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ARS Home » Plains Area » Houston, Texas » Children's Nutrition Research Center » Research » Publications at this Location » Publication #130234


item JENSEN, A
item ELNIF, J
item Burrin, Douglas - Doug

Submitted to: Journal of Nutrition
Publication Type: Peer Reviewed Journal
Publication Acceptance Date: 9/18/2001
Publication Date: 12/1/2001
Citation: Jensen, A.R., Elnif, J., Burrin, D.G., Sangild, P.T. 2001. Development of intestinal immunoglobulin absorption and enzyme activities in neonatal pigs is diet dependent. Journal of Nutrition. 131(12):3259-3265.

Interpretive Summary: The intestinal absorption of antibodies in mother's milk is important for immunological protection of newborns. The amount of these antibodies is especially high in milk produced within the first few days of after birth, called colostrum. Sometimes young piglets cannot be fed their own mother's colostrum and instead must be fed colostrum from another animal species, such as the cow. The first aim of our study was to determine whether the intestinal absorption of antibodies, also called immunoglobulins, in newborn piglets fed colostrum from pigs and cows. The second aim was to examine the effect of feeding either pig plasma, bovine colostrum with added pig plasma or a cow's milk formula. In all feeding groups, the intestinal growth and digestive enzyme activity was similar. Despite this, however, we found that both pig and cow colostrum and cow colostrum with added pig plasma increased the intestinal absorption of immunoglobulins, whereas this process was markedly reduced in pigs fed cow's milk formula. The results suggest that feeding cow colostrum supplemented with pig plasma is a useful substitute for pig colostrum.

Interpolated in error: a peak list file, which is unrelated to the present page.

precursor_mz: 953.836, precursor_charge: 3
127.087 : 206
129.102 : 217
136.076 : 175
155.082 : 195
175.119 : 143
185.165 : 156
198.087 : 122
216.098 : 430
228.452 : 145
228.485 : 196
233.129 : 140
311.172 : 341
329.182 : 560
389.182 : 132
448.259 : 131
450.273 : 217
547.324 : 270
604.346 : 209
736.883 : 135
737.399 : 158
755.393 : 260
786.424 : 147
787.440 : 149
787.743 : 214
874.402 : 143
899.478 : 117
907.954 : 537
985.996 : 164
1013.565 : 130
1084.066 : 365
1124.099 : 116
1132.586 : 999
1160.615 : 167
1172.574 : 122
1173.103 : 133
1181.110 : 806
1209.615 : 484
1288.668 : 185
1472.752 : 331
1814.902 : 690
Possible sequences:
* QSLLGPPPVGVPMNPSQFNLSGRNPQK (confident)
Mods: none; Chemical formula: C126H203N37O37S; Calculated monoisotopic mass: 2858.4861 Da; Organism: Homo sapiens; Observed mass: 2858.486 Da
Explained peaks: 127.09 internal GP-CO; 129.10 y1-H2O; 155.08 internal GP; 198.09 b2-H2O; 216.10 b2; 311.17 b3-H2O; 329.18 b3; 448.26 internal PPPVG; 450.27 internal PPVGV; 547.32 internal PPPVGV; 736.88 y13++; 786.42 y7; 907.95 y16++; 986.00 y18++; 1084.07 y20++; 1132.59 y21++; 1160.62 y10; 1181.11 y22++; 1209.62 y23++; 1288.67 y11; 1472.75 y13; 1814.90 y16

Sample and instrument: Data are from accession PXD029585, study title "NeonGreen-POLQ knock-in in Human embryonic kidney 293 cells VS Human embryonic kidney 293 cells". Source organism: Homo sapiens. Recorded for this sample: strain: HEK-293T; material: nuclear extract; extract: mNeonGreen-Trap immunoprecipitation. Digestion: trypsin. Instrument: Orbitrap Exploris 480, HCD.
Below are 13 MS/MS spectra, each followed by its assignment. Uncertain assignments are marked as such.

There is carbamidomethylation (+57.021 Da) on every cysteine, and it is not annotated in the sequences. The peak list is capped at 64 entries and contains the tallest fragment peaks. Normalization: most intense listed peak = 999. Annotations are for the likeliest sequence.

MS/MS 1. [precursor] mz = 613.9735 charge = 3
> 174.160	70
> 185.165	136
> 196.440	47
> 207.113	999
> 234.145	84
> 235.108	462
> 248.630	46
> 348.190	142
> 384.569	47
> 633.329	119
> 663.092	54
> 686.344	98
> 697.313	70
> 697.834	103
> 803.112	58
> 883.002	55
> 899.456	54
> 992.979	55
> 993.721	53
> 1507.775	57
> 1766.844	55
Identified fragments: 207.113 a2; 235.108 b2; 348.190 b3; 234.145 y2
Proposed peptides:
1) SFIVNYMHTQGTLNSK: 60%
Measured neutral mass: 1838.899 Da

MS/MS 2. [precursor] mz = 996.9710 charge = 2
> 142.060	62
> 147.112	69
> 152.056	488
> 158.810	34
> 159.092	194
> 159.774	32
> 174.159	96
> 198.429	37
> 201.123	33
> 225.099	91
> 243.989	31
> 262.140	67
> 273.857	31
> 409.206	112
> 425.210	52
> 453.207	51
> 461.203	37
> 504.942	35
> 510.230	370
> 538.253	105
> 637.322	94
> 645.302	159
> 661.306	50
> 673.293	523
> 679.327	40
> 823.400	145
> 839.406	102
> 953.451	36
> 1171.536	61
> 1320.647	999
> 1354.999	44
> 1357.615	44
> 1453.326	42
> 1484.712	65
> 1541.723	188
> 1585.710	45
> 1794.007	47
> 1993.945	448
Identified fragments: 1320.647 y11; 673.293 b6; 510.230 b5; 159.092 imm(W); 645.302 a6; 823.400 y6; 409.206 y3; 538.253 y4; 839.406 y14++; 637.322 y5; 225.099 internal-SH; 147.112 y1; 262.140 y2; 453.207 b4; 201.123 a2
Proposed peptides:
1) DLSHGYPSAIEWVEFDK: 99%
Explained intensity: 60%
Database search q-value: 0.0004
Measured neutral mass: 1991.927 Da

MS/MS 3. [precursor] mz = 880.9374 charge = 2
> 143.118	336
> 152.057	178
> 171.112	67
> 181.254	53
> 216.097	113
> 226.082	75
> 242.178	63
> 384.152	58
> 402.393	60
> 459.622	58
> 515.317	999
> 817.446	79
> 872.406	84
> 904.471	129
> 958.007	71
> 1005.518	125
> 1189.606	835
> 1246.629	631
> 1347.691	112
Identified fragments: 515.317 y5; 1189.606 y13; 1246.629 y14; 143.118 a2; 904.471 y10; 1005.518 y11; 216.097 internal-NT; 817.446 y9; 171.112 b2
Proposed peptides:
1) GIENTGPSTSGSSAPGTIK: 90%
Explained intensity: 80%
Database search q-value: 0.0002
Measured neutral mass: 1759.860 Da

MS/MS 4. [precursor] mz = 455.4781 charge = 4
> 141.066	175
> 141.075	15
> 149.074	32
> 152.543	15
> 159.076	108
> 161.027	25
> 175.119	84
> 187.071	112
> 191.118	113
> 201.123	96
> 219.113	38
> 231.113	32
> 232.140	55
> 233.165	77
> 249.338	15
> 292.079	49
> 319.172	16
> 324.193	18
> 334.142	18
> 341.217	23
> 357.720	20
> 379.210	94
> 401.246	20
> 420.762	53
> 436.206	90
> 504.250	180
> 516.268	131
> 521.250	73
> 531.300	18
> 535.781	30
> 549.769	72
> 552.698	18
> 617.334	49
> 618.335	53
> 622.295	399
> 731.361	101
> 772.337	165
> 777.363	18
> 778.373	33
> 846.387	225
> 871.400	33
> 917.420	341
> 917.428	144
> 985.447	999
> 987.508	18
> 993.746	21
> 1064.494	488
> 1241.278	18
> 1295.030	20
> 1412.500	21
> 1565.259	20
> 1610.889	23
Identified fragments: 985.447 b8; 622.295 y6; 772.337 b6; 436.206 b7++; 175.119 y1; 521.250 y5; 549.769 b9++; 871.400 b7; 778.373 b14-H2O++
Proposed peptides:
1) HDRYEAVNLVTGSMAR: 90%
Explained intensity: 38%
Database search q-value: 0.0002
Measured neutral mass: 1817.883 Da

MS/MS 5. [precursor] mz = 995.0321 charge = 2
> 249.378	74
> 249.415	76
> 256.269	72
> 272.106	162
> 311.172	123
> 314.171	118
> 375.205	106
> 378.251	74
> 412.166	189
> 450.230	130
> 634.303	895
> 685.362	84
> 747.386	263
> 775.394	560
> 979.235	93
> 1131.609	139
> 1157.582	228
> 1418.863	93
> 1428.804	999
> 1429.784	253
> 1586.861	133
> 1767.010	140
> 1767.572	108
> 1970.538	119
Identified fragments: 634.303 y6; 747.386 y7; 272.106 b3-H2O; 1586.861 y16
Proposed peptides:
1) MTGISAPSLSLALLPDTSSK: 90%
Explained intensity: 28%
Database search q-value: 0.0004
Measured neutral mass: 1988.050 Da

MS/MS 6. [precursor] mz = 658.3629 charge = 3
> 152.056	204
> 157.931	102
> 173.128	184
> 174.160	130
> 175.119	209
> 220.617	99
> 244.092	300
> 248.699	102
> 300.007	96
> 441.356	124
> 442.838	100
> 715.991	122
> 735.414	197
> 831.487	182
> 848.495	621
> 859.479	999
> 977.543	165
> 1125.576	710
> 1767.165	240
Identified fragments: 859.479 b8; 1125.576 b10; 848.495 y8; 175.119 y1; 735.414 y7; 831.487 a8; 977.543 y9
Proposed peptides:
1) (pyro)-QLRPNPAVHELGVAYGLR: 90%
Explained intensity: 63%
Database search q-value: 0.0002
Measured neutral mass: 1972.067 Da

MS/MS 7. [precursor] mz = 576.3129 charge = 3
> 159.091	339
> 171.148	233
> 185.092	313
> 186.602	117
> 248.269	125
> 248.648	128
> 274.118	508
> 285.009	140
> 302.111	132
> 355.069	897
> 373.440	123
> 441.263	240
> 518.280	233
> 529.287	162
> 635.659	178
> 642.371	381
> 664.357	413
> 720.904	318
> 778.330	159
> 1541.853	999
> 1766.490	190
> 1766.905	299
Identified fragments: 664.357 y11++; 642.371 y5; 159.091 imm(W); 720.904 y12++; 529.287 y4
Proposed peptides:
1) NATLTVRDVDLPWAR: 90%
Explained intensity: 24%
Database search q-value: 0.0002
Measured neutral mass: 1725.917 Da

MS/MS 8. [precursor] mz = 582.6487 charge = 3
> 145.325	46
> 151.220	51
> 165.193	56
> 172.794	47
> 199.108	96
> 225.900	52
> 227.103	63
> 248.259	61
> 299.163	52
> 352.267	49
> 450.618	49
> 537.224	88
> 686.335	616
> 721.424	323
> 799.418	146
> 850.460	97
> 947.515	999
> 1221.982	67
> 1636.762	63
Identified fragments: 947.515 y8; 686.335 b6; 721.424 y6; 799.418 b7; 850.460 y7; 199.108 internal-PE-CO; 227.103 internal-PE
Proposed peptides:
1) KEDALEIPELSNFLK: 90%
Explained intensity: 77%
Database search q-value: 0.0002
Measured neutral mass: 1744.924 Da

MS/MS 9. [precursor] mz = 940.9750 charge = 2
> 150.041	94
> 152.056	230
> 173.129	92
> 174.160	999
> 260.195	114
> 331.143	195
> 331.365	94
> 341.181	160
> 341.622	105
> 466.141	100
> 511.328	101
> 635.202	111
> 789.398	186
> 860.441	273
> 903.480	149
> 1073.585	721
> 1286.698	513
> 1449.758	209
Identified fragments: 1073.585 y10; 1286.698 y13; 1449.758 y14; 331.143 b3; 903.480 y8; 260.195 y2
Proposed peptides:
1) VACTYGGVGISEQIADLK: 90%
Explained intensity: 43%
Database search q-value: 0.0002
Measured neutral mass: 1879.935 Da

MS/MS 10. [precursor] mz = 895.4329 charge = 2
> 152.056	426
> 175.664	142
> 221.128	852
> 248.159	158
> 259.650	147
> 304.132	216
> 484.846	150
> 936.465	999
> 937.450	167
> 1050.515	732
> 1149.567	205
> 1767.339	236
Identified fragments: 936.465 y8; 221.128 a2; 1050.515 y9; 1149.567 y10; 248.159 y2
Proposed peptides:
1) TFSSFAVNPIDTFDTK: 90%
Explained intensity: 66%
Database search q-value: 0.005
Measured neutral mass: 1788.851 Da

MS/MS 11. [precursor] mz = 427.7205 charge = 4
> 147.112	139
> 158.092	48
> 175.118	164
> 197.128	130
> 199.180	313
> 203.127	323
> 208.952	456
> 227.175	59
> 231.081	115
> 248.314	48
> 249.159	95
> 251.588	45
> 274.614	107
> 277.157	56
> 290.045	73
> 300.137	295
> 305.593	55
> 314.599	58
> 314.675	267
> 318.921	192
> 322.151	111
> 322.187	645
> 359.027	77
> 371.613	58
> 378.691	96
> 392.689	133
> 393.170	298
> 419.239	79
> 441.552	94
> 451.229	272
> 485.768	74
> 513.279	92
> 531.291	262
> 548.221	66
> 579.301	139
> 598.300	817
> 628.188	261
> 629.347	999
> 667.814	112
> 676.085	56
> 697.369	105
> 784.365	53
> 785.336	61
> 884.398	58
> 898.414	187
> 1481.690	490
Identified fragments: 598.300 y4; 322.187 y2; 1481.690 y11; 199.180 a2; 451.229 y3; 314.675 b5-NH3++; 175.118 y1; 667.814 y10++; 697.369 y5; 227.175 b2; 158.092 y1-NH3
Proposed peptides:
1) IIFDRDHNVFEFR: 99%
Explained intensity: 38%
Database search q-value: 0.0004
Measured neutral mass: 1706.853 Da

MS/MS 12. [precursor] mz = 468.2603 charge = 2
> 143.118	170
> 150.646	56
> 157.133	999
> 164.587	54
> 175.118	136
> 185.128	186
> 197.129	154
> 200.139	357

Technical Abstract: Uptake of colostrum just after birth is essential to stimulate intestinal growth and function, and in many species, including pigs, colostrum also provides immunological protection via the absorption of immunoglobulin G (IgG). In this study, intestinal growth, IgG absorptive capacity and enzyme activities were investigated in newborn pigs in response to different diets. Newborn piglets were bottle-fed porcine colostrum (PC), bovine colostrum (BC), porcine plasma (PP), porcine milk (PM), bovine colostrum containing porcine plasma (BCP) or a milk replacer (MR) every 3 h (15 mL/kg) for up to 2 d. Bovine serum albumin (BSA) was added to the diets as a macromolecule marker. The percentage of absorbed BSA just after birth was highest for piglets fed the PC diet (30'50%), lower for those fed the BC and BCP diets (23'30%) and lowest for the PP, PM and MR diet-fed piglets (7'20%, P < 0.05 relative to those fed colostrum). Porcine IgG was absorbed more efficiently than bovine IgG. Intestinal closure occurred earlier in MR and BCP piglets (within 12 h after birth) than in PC pigs. At 2 d of age, intestinal mucosal weight (+120% increase from birth) and villus morphology were similar in the PC, BCP and MR groups. All 3 groups also had increased aminopeptidase A activity compared with values at birth (+100% increase). Compared with PC pigs, the BCP group had higher sucrase and maltase activities (+50% and +200%, respectively) and lower aminopeptidase N activity (-50%, P < 0.05). Similarly, MR pigs showed elevated sucrase activity (+40%) and lowered maltase, lactase and aminopeptidase N activities (-20% to -50%, P < 0.05) compared with PC pigs. We conclude that porcine and bovine colostrum contain factors that stimulate the intestinal endocytotic and enzymatic capacity in newborn pigs. A milk replacer can produce normal gut growth, but may be inefficient in mediating normal macromolecule transport and disaccharidase activity. Bovine colostrum mixed with porcine plasma proteins may be a useful substitute for porcine colostrum in artificial rearing of newborn pigs.